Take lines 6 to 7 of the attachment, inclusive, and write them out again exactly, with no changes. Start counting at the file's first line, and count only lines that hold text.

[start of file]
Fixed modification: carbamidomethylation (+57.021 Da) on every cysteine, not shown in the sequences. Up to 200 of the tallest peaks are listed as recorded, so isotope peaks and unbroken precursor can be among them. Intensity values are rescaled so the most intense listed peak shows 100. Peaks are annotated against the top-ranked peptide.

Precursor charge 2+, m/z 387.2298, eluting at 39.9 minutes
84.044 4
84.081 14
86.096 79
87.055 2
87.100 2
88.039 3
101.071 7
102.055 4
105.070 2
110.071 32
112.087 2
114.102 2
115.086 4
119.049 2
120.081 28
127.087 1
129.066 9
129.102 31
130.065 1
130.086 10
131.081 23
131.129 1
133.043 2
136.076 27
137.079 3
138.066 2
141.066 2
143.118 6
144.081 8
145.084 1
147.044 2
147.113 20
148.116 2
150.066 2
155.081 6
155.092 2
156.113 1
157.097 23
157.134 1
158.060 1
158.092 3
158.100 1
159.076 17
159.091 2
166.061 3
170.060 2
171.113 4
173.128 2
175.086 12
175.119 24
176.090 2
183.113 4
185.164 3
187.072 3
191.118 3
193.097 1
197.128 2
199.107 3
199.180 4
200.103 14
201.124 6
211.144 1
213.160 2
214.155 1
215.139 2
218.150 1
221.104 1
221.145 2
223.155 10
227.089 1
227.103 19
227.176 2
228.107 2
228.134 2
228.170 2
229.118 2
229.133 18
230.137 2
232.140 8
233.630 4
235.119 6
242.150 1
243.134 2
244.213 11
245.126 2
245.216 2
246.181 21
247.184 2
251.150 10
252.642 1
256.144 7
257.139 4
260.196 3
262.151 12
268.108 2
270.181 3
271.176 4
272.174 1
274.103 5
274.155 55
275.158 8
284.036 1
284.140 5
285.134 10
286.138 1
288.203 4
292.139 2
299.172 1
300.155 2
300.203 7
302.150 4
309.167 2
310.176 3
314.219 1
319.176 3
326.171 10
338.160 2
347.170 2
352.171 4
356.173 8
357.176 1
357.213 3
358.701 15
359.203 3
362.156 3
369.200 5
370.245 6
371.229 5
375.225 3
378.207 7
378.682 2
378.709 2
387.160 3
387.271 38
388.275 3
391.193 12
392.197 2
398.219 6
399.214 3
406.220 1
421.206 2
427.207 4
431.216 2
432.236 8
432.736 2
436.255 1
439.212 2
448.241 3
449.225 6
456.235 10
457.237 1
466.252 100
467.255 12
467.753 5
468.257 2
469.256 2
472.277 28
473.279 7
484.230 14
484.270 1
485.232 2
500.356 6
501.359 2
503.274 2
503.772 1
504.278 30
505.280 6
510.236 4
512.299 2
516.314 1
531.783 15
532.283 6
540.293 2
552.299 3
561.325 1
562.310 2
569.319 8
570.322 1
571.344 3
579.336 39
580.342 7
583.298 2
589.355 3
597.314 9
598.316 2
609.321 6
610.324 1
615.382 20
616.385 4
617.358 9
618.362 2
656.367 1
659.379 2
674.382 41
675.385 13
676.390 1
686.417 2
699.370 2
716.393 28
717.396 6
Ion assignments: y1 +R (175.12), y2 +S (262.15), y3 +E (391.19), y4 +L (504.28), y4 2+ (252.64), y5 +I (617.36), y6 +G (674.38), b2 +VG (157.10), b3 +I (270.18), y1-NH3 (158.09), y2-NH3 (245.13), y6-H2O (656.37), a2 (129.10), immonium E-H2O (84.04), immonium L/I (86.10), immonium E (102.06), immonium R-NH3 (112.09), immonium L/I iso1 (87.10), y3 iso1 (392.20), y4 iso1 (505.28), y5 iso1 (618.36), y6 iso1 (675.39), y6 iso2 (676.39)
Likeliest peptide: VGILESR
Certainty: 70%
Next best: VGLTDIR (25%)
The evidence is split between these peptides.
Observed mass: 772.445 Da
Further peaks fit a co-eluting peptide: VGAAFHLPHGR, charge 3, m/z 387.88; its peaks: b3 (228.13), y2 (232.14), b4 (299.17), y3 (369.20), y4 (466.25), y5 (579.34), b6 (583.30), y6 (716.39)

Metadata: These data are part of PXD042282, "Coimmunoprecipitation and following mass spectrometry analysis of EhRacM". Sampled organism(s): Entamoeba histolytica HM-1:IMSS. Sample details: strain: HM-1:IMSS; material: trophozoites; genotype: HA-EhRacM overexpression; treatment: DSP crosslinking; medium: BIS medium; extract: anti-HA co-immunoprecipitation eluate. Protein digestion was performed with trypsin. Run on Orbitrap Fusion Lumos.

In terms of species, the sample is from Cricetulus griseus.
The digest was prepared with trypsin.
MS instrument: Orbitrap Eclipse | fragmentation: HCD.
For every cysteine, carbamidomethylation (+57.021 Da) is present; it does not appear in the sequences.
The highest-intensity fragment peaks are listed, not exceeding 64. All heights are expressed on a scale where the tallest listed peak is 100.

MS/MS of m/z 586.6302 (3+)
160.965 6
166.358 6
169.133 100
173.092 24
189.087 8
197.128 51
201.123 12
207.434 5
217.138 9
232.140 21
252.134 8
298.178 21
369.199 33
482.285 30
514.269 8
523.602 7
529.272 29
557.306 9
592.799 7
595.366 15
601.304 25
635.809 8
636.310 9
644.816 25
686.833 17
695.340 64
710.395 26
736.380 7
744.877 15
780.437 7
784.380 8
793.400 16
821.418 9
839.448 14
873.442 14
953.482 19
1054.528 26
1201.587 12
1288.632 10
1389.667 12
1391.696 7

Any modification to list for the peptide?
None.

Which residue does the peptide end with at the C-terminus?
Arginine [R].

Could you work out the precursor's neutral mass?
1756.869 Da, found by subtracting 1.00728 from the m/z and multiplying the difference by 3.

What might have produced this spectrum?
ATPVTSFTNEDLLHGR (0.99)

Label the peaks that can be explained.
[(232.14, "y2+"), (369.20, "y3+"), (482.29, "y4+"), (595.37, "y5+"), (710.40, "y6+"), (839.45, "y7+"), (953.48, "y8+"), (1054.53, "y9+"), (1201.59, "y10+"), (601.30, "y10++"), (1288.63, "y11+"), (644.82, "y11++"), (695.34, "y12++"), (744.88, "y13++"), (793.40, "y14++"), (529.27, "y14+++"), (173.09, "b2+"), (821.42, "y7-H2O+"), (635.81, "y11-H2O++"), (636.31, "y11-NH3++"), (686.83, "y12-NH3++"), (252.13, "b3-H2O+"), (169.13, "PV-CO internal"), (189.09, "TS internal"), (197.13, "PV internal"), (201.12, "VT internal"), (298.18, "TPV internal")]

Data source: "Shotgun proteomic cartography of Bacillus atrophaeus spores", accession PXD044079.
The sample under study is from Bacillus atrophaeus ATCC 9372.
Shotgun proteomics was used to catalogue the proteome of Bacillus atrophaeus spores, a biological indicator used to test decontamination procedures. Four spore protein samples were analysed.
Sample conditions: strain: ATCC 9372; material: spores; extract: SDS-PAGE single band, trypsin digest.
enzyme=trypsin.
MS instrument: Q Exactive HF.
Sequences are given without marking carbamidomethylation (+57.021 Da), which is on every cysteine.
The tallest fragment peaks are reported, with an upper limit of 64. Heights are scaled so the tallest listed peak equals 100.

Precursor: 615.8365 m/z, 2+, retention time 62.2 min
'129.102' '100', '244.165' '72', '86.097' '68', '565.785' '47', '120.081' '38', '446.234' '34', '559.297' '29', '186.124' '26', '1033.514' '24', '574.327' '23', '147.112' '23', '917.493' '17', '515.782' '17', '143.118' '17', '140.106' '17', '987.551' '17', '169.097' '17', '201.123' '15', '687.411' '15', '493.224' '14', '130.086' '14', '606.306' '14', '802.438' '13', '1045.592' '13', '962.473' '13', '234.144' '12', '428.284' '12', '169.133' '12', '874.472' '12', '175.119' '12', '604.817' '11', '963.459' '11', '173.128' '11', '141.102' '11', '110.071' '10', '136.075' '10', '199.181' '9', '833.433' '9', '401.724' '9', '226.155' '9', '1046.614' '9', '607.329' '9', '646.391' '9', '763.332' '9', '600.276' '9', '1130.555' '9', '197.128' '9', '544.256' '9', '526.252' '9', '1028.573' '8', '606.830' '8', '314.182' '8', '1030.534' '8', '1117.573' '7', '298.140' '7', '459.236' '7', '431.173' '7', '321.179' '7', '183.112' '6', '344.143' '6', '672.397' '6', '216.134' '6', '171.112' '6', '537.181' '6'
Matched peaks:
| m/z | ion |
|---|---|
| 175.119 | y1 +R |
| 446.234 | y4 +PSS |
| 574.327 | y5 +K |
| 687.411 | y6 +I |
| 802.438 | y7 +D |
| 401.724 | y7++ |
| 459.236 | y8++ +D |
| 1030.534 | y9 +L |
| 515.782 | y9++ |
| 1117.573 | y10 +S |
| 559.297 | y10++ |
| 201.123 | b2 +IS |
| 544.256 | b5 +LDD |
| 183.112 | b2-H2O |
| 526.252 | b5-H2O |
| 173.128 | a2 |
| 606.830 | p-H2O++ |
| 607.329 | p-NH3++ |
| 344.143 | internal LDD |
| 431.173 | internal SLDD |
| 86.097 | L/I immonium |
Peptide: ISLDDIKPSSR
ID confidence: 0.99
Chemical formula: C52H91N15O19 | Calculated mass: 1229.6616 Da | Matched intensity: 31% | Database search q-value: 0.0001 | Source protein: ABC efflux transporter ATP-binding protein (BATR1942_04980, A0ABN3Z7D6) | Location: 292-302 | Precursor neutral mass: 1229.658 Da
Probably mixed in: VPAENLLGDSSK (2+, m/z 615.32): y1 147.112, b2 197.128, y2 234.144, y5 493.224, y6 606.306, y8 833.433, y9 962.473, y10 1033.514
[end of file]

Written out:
87.055 2
87.100 2